5. Velarde-Jurado E, Velázquez-Armenta Y, Nava-Ocampo AA. Mexican adolescents and sexually transmitted diseases: A privacy problem. J Adolesc Health 2002;31:4.
6. Daly LE, Bourke GJ. Interpretation and uses of medical statistics. Osney Mead (UK): Blackwell Science Ltd, 2000.
7. Tobías BB, Ricer RE. Counseling adolescents about sexuality. Prim Care 1998;25:49-70.
8. World Bank. Investing in young lives: The role of reproductive health. Washington, DC: World Bank, 1998. Disponible en: http://www.worldbank.org/html/extdr/hnp/ population/ynglives/ynglives.htm.
9. US Preventive Services Task Force. Screening for chlamydial infection: Recommendations and rationale. Am J Prev Med 2001;20(3 Suppl 1): 90-94.
10. Buve A, Weiss HA, Laga M, van Dyck E, Musonda R, Zekeng L et al. The epidemiology of trichomoniasis in women in four African cities. AIDS 2001;15(Suppl 4):S89-S96.
11. Sellors JW, Karwalajtys TL, Kaczorowski J, Mahony JB, Lytwyn A, Chong S et al. Incidence, clearance and predictors of human papillomavirus infection in women. CMAJ 2003;168:421-425.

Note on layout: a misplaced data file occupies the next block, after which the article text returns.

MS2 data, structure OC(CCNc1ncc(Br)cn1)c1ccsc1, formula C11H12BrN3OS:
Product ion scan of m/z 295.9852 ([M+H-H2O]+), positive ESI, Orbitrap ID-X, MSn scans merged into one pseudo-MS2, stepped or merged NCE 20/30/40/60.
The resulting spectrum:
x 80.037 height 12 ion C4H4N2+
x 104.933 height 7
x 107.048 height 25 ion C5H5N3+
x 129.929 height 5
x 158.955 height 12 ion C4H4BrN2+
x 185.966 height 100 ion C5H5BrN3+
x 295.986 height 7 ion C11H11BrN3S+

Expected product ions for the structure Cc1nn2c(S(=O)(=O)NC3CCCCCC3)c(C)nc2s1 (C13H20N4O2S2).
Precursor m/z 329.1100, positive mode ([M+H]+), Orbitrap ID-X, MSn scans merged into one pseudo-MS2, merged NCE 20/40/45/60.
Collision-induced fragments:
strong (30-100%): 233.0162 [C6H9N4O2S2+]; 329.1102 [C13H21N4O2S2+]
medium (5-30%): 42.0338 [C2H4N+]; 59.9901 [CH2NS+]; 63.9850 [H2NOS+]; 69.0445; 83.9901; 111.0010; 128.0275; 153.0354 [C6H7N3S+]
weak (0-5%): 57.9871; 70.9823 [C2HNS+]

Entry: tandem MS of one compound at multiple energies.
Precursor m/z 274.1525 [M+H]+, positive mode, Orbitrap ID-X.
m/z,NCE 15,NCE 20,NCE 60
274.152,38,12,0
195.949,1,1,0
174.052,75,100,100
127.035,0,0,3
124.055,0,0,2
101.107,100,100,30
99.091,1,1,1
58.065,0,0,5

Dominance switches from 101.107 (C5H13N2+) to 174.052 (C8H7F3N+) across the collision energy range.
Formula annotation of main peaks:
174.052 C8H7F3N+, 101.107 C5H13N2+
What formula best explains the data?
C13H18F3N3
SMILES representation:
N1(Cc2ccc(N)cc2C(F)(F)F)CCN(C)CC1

12. Stevens-Simon C, Nelligan D, Breese P, Jenny C, Douglas JM Jr. The prevalence of genital human papillomavirus infections in abused and nonabused preadolescent girls. Pediatrics 2000;106:645-649.
13. Sherman ME, Lörincz AT, Scott DR, Wacholder S, Castle PE, Glass AG et al. Baseline cytology, human papillomavirus testing, and risk for cervical neoplasia: A 10-year cohort analysis. J Natl Cancer Inst 2003;95:46-52.
14. Lazcano-Ponce E, Herrero R, Muñoz N, Cruz A, Shah KV, Alonso P et al. Epidemiology of HPV infection among Mexican women with normal cervical cytology. Int J Cancer 2001 91:412-420.